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A team of mechanical engineering students demonstrating their capstone project.
The student-led endeavor was funded by the mechanical engineering department as a Walker entrepreneurship project. | Image: Texas A&M Engineering

As the future of the automotive industry heads toward the path of autonomous technology, the vehicles themselves aren't the only component with changes on the horizon.

A recently graduated team of students in the J. Mike Walker '66 Department of Mechanical Engineering at Texas A&M University used their senior capstone design project to create a scaled-down mechatronic system capable of identifying a mock electric vehicle charging port and connecting itself.

Unlike many capstone projects, the Electric Vehicle Autonomous Assistant (EVAA) team did not have a traditional sponsor. Instead, the student-led project topic was proposed by team member Sharon Pearlnath and funded by the department as a Walker entrepreneurship project. It was guided by Dr. Joanna Tsenn, instructional assistant professor and senior capstone design projects coordinator, and Dr. James Hubbard Jr., Oscar S. Wyatt, Jr. '45 Chair I Professor.

In addition to Pearlnath, the EVAA team included mechanical engineering students Shaelyn Stacy, Eric Tseng, Aaron Hoyt, Ethan Russell, Skyler Roberts and Andrew Miskell. Their objective was to develop a mechanism that would locate the charging port of any electric vehicle autonomously — a valuable skill for autonomous vehicles of the future.

Close up of a prototype autonomous electric vehicle charging arm.
The student team's design won the Overall Showcase Capstone Award at the fall 2021 Texas A&M University Engineering Project Showcase. | Image: Texas A&M Engineering

"As more vehicles can park themselves, the demand for an autonomous electric vehicle charging system will allow cars to park, charge and drive back to their owners without any further human interaction," said Stacy. "The focus of our design is to develop a system capable of connecting a charger to an electric vehicle autonomously." 

The team's design won the Overall Showcase Capstone Award at the fall 2021 Texas A&M Engineering Project Showcase. 

"The team was impressive from the start with their enthusiasm, motivation and ambitious plans," Tsenn said. "They worked hard and independently and learned many new skills to develop and prototype a system that integrates mechanical, electrical and software design. The team's win at the 2021 Fall Engineering Project Showcase was well deserved."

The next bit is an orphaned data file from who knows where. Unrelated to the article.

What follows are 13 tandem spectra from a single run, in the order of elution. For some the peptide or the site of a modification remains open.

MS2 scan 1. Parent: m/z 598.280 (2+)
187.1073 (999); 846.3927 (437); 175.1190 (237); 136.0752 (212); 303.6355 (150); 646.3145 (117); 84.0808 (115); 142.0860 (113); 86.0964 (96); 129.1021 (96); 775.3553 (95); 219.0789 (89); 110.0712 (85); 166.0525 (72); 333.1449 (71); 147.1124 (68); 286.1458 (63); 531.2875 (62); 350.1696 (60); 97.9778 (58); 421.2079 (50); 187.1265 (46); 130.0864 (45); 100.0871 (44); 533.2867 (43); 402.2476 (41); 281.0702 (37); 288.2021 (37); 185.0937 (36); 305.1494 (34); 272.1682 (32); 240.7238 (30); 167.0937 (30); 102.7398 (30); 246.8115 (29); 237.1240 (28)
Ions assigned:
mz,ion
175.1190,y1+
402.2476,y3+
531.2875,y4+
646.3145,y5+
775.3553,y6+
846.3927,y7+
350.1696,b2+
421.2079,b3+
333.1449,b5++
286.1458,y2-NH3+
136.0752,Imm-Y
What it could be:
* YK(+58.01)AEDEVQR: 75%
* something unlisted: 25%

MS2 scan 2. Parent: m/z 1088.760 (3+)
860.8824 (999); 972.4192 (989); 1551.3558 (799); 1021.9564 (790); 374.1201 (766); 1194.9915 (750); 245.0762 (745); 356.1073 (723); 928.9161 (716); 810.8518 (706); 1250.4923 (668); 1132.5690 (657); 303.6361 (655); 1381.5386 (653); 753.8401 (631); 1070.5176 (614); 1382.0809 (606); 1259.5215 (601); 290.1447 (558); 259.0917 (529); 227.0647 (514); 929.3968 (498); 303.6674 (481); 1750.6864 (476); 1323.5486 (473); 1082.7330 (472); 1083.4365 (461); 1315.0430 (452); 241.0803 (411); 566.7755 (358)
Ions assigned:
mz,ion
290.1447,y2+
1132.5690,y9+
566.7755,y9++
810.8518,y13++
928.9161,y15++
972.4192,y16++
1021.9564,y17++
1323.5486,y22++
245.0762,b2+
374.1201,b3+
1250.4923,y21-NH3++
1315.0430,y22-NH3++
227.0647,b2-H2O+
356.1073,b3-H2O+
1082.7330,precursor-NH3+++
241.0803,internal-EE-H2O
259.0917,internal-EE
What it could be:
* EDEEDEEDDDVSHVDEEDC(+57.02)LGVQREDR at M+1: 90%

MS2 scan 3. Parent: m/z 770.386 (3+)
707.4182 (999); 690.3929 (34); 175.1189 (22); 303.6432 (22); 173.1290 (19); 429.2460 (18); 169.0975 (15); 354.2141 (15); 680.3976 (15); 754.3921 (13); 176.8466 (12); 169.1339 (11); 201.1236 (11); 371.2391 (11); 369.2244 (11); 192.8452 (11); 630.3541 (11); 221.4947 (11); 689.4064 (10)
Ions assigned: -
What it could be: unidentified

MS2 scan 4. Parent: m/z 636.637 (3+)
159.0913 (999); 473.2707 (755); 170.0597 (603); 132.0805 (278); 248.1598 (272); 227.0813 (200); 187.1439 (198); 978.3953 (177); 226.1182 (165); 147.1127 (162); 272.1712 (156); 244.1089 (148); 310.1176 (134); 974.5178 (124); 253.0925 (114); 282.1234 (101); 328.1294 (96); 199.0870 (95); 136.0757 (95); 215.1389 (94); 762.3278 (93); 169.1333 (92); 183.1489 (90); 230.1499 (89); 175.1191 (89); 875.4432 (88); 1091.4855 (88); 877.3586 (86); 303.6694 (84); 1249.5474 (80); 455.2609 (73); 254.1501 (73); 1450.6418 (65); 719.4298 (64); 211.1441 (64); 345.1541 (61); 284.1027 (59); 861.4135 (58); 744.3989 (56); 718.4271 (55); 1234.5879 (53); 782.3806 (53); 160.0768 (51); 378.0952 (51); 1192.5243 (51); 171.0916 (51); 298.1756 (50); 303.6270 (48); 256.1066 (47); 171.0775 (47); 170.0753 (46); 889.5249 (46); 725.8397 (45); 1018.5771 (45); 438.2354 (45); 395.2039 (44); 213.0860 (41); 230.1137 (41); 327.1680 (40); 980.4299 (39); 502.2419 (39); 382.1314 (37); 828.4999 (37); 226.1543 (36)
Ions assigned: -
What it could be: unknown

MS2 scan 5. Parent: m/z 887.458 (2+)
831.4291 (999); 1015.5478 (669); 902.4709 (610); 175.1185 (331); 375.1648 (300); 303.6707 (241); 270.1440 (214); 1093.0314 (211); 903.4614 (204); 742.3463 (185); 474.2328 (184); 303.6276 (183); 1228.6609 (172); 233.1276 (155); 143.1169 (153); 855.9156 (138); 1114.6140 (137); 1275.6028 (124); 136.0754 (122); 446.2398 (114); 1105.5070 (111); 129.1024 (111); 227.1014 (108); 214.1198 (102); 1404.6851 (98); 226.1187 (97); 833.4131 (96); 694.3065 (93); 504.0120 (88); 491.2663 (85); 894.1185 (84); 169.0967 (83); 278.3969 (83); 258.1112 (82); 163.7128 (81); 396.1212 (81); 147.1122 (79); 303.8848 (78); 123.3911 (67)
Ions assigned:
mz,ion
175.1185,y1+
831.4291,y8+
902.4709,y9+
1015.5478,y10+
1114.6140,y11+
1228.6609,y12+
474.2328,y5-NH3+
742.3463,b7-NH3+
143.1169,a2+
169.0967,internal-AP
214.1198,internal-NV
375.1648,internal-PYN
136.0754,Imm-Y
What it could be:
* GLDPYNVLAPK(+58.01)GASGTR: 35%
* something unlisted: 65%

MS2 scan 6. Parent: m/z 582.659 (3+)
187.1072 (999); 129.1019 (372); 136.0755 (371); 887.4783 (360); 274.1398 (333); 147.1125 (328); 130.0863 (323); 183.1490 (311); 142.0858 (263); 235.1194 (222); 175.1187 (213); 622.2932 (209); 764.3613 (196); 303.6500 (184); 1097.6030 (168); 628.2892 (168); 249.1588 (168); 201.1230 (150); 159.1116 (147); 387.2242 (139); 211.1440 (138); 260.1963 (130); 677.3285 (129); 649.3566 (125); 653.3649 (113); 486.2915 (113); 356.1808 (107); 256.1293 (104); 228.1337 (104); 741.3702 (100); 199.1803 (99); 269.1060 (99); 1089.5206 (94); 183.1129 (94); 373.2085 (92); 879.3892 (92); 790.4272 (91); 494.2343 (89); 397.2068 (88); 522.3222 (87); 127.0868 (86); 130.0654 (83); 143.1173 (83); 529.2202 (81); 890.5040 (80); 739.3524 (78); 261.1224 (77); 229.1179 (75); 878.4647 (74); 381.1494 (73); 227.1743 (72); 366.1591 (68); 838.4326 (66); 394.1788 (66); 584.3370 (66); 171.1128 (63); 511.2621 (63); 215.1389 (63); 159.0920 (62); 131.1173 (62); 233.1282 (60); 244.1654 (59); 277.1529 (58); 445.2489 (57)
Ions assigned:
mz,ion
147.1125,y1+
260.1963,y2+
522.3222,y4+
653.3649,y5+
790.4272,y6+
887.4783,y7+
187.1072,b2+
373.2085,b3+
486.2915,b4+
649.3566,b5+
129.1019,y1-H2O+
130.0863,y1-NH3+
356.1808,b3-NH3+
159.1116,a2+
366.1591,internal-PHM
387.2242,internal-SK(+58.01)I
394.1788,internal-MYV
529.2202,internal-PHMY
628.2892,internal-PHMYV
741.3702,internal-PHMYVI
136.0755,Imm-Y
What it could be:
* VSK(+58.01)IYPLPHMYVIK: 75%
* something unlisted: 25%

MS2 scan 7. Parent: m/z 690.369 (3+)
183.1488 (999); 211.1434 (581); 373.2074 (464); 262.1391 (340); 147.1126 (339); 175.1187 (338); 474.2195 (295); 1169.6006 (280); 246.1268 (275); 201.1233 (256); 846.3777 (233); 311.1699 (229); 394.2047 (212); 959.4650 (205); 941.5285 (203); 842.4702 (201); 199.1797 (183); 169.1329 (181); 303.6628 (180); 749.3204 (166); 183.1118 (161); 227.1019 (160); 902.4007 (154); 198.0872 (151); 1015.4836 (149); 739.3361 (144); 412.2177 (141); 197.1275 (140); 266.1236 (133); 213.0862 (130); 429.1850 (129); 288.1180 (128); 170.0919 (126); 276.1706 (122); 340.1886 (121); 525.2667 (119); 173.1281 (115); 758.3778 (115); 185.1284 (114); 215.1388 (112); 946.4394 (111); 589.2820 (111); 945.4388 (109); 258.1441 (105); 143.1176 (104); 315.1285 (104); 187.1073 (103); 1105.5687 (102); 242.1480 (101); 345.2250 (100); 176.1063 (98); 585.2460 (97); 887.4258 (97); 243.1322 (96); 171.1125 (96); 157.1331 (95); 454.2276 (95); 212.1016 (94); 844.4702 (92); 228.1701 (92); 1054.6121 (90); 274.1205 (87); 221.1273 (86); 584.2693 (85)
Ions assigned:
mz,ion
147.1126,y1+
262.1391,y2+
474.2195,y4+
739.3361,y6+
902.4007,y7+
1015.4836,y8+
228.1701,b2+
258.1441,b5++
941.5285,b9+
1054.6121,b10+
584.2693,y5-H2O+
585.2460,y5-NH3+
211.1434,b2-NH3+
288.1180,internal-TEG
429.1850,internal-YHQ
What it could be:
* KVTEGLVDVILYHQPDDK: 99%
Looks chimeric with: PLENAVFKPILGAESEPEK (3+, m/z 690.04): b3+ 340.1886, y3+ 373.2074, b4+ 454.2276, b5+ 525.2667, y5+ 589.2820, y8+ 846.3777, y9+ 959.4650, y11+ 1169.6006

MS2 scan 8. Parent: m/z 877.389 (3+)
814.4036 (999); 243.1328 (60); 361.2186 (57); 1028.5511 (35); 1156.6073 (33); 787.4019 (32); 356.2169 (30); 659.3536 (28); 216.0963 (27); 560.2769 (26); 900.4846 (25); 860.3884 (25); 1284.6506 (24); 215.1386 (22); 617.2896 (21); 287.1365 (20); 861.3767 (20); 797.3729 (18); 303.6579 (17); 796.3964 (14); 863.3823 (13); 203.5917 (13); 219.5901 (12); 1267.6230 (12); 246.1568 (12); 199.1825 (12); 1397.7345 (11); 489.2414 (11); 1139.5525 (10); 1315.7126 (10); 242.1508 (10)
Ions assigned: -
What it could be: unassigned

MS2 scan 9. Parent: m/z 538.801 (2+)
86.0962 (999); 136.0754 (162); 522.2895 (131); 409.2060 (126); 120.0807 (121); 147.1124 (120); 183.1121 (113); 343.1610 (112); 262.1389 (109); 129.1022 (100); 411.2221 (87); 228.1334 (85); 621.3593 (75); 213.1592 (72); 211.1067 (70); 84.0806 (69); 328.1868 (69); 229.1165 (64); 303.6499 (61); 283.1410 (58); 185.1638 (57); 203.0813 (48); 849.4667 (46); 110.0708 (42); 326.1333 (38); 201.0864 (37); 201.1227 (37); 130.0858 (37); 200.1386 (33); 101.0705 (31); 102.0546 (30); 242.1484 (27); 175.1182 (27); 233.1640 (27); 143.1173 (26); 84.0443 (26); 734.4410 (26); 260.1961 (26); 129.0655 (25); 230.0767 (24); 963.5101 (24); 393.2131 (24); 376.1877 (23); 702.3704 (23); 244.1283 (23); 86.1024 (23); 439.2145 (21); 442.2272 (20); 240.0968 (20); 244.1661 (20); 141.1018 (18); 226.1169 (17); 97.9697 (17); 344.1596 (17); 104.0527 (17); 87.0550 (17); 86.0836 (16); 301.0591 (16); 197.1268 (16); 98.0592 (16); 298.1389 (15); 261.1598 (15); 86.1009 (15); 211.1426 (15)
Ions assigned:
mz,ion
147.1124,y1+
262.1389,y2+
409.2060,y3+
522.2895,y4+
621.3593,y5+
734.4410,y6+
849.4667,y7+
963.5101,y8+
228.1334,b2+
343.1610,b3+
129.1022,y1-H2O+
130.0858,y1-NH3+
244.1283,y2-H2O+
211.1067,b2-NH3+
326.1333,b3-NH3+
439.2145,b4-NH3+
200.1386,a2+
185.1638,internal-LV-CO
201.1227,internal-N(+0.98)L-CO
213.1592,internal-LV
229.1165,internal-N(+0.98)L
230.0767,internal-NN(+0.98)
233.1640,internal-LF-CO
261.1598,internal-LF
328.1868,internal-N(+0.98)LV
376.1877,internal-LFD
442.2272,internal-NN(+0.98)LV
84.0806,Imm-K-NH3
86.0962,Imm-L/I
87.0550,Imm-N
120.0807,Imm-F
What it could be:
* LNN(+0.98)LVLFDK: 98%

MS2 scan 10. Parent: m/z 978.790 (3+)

Pearlnath said she was astounded by the team's final product when reflecting on her original proposal. Although it was far from an easy project — thanks mainly to the complexity of the subsystems and various electrical, mechanical and software challenges — the team was well prepared by their education from the mechanical engineering department.

"As a freshman, I could have never imagined working on something so complex," Pearlnath said. "As mechanical engineering students, we were equipped to design and manufacture a working product to full conception." 

A group photo of a mechanical engineering student capstone team.
The capstone team included mechanical engineering students Sharon Pearlnath, Shaelyn Stacy, Eric Tseng, Aaron Hoyt, Ethan Russell, Skyler Roberts and Andrew Miskell. | Image: Texas A&M Engineering

As the team worked through challenges in integrating all the separate components needed for a successful final design, Tseng said it was a good lesson in the value of simplicity. At conception, the team initially planned to build a mobile, autonomous robot to complete the task at hand. However, given the time and financial limitations, they ultimately opted for a less complex design. 

Tseng said he learned the value of starting with a simple approach and growing into increasing complexity when working to solve a problem. 

"Even after drastically reducing the scope of the project, the project was still a huge challenge to implement, simply due to the implementation and integration of mechanical, electrical and software systems," he said. "Instead of starting out with an extremely complex problem, a better approach would be to start with a simpler solution and iterate and improve upon it over time."

The team is excited to see how major automotive companies implement their own versions of their project in the years to come. 

"As things become more autonomous, electronic vehicle charging will follow," said Russell. "Companies such as Tesla and Volkswagen are already working on autonomous chargers to assist with the increasing need for public charging stations. We predict that in the next 20 years, cars and chargers will be fully autonomous and hope that other teams can pick up where we left off."